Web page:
"Leadership is not just accomplishing a task, but accomplishing a task to a high standard, and getting people on board with doing hard things, which is not easy. There are a lot of challenges we will face, and I know I will grow through them, and have already. I’ve only been the director for [short time] so it’s pretty fresh. Even so, I’m trying to figure it out. I’m a very process-driven person and I like to have processes, and there are a lot of areas where processes need to be thought up and created."

Sport meaning and memories

Whenever a passion takes hold it becomes an important part of someone's life, and Goodale is no exception, but she can describe what the sport has meant to her in one word: "Strength."

"It really has the ability to push yourself further than you think you can and know you will be OK," said Goodale. "For me, that was the biggest thing. I’m six-feet tall, and have been since I was 13, but it wasn’t until I found rowing that I felt like I could use my power. It gave me permission to be strong, and tall, because everyone around me was tall and it was really neat environment to walk into. It challenged me to be as strong as I could be.

"When I say ‘strong’ I’m not talking physical. I am, but that not the part that sticks out to me; it’s the mental part of it. My basketball coach in high school said it's 95 percent mental, and at the time I was like ‘yeah, right.’ I couldn’t understand that, but coming through rowing and being a coach I would 100 percent agree with him. It’s a mental sport just as much as it is physical, if not more.

"Providing people the opportunity to realize their strengths and their physical and mental capacity is my passion now for rowing. Before it was I want to work really hard and get really sweaty with my team, and see if we can win a gold medal. I never would have told you I was a competitive person coming out of college, but there’s something working with a group of people that pushes me to be the very best that I can for them. It’s always been my deal, but that has changed into providing opportunities."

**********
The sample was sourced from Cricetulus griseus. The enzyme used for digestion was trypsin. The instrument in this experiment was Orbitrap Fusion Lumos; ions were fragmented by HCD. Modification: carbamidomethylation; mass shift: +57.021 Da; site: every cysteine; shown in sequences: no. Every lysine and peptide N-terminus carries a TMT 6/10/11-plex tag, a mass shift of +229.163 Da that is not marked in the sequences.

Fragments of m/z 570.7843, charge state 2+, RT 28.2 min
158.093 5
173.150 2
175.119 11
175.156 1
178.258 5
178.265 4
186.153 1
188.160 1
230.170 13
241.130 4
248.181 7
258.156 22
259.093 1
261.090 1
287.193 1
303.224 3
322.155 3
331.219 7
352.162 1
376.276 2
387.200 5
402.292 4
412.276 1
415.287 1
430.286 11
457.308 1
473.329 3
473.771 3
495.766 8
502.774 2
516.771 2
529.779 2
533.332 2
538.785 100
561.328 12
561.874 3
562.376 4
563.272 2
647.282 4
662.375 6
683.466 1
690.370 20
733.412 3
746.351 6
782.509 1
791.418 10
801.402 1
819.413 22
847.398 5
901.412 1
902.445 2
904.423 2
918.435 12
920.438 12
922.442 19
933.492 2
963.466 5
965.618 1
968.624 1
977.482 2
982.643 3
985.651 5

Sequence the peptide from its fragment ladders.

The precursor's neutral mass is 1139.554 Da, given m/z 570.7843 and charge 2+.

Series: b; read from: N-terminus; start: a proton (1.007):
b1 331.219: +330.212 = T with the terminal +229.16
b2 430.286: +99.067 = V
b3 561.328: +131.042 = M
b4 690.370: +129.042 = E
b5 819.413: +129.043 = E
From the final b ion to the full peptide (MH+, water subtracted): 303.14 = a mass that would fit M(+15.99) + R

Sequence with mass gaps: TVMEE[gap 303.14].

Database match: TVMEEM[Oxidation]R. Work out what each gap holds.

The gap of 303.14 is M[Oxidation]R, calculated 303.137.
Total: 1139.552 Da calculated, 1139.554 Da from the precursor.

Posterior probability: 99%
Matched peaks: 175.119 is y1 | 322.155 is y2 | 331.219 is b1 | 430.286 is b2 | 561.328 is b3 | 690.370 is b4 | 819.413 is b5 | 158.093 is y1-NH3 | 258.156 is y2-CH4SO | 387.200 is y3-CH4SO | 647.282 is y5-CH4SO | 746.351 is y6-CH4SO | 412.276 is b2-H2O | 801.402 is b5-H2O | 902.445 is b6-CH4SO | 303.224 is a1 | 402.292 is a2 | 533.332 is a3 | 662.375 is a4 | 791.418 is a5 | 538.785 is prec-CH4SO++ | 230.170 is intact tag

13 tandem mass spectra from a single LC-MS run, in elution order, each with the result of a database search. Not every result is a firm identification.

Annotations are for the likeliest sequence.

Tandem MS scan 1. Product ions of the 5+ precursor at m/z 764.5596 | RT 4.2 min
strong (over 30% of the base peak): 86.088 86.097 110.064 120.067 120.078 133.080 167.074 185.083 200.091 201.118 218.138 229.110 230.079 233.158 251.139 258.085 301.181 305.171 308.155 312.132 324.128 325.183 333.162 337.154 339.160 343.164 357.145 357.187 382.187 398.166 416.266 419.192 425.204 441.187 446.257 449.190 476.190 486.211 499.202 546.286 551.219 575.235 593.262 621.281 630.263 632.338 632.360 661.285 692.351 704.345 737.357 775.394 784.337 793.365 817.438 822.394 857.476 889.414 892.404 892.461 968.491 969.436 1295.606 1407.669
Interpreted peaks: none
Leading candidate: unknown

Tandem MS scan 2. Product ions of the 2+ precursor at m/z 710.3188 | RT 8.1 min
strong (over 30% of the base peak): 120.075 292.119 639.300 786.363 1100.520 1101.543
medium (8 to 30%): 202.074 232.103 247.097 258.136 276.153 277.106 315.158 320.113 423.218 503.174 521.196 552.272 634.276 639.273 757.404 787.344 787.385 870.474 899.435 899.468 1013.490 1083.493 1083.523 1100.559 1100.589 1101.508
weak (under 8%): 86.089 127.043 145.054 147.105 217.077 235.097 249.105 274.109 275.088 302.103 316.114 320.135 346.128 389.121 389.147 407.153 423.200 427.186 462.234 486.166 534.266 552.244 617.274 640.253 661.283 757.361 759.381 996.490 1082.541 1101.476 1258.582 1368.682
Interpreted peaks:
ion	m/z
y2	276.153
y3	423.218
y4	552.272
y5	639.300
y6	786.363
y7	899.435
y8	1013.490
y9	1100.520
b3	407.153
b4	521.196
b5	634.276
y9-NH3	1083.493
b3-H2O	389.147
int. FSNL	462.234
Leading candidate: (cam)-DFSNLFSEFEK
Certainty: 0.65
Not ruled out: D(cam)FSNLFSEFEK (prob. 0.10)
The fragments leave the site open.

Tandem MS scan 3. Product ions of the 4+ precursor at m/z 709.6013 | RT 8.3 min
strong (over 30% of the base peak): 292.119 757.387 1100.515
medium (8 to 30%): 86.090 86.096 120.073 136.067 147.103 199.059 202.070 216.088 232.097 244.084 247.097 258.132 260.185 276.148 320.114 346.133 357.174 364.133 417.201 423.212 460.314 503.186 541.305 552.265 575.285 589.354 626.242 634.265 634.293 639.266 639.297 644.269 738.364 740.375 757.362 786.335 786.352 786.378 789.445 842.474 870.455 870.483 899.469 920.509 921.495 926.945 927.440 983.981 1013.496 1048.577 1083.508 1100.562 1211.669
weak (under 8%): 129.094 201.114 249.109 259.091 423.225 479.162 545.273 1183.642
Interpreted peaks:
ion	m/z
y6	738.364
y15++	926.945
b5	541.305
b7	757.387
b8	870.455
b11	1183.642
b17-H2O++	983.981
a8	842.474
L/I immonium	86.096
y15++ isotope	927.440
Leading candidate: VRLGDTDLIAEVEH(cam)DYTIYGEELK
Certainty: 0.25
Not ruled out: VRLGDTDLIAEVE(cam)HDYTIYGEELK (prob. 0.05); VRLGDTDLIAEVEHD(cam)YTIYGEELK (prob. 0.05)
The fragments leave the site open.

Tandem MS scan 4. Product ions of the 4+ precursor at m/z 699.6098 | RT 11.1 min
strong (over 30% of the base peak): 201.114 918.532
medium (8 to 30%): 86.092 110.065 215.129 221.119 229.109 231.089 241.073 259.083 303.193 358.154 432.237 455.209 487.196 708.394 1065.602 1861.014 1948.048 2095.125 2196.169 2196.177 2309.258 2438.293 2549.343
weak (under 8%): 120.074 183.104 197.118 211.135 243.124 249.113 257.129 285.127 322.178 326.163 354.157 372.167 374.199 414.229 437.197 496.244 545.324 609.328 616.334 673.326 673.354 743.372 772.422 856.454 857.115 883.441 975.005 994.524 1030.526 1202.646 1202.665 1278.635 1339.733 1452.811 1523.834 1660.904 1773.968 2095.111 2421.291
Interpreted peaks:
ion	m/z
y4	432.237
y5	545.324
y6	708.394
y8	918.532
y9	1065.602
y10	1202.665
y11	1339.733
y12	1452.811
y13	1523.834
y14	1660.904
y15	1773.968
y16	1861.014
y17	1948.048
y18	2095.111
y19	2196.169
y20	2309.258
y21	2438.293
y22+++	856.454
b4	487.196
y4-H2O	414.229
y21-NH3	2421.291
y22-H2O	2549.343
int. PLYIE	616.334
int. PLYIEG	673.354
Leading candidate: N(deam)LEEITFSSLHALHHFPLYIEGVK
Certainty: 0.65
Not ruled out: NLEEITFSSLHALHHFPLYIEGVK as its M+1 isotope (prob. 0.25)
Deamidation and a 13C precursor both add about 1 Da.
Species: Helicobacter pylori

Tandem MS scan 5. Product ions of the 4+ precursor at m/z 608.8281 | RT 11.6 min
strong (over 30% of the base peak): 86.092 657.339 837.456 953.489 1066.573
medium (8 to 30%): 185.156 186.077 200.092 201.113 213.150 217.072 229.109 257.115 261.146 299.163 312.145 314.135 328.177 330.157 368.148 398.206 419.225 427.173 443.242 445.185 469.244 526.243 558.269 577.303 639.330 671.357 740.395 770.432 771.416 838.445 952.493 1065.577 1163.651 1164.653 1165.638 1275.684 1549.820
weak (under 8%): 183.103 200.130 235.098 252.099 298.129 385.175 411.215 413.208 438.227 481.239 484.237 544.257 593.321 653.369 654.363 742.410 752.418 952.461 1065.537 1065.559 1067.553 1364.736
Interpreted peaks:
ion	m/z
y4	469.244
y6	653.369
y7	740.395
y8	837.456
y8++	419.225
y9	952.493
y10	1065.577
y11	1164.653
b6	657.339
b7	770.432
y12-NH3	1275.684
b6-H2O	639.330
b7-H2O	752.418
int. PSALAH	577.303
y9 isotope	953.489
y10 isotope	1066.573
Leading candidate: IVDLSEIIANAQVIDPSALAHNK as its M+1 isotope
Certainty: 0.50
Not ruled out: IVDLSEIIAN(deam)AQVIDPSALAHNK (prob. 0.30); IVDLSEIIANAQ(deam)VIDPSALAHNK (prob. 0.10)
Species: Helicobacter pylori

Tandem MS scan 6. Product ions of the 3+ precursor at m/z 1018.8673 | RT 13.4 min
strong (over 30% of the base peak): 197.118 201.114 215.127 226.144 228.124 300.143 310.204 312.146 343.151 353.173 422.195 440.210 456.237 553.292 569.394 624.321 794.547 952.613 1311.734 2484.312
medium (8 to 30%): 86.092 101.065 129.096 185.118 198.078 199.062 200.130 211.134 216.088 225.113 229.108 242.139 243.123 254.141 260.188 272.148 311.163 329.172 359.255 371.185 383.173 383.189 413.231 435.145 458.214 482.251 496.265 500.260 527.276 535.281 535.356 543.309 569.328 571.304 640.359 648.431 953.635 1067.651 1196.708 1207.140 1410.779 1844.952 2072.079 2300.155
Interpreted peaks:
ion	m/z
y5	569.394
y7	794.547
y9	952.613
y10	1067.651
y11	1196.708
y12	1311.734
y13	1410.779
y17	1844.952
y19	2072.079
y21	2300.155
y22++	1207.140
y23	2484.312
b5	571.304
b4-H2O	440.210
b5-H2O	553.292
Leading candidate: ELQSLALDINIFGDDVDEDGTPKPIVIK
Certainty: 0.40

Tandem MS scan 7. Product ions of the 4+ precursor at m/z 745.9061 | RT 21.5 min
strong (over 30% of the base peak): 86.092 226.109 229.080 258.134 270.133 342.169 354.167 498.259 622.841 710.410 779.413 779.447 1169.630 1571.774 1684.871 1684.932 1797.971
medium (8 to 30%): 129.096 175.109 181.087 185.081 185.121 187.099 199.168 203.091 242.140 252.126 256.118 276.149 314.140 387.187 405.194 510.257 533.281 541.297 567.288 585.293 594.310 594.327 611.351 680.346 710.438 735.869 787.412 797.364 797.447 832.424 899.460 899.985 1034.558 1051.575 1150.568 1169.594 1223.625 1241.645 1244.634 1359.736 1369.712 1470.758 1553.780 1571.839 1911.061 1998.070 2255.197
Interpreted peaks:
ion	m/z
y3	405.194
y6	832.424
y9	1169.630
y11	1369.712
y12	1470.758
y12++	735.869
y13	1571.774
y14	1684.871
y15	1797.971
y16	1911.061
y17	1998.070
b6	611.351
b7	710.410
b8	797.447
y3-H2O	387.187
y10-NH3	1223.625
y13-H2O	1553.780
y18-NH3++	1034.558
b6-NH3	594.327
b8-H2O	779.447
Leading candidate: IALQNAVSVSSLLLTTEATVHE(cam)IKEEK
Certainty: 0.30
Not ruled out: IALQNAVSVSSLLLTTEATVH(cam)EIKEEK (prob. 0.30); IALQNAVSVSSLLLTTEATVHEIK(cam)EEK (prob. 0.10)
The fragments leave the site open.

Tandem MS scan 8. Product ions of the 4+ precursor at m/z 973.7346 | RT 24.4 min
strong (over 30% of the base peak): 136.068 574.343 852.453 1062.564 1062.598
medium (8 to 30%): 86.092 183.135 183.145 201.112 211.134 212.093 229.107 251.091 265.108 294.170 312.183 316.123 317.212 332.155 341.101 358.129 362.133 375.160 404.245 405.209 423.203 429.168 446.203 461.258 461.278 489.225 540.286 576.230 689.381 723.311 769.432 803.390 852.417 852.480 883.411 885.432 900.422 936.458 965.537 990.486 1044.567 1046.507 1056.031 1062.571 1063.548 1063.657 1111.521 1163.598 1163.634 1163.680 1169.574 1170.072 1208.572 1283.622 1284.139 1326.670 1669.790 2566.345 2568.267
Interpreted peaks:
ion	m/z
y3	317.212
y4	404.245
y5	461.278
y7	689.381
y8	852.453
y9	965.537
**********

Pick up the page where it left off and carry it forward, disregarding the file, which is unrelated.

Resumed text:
Goodale made her own opportunities with her work ethic in college, and on the national team, which are some of her fondest memories to date.

"The [2008 Beijing] Olympics comes up [when we won a gold medal]," said Goodale. "When we came in fourth at the World Championships in Japan by two-tenths-of-a-second in a photo finish, and that I will never forget. In the moment I won’t say it was one of my favorites, but I think it was one of the absolute most important parts of my career as an athlete because it shaped how I trained.

"Most of my favorite memories are the little subtle memories. The big ones are, obviously, big and exciting, and on video, but the little ones are the ones that matter the most to me. When you’re in a pair with your best friend, and you’re sweaty, but you’re moving, and it’s going. The relationships that are built along the way [as well]. The women I rowed with are the most incredible people I know, and I feel so lucky to have been a part of that journey with them."

Full circle

Maine holds a special place in locals' hearts, but it took leaving the state for Goodale to realize that what she left behind was what she was searching for all along.

"Since I’ve left Maine and become an adult, I’ve always said I wanted to live in a place that inspires me," said Goodale. "I didn’t realize until I came back [to the Midcoast] that this is what I was talking about. It is so easy to get outside and be motivated to what is happening around you because you live here. It’s exceptional. I’ve always come back to visit, but now living here and seeing it every day I haven’t found anywhere else I’ve lived. I’ve lived all over the country, but it’s pretty inspirational to live here. All you have to do is look outside.

"The access to adventure is awesome, and I’ve really appreciated that. It feels amazingly safe, especially after living in Spokane and Columbus. Probably more for me than anything is the community. Coming back into the community has been really neat in the Midcoast area and realizing how many connections I have. Everywhere else I’ve lived I’ve tried to create that, but it’s something you can’t create overnight. The history I have in the area I will never be able to find anywhere else."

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Comments (1)
Posted by: James Bowers | Dec 05, 2019 13:47

Welcome home Anna!!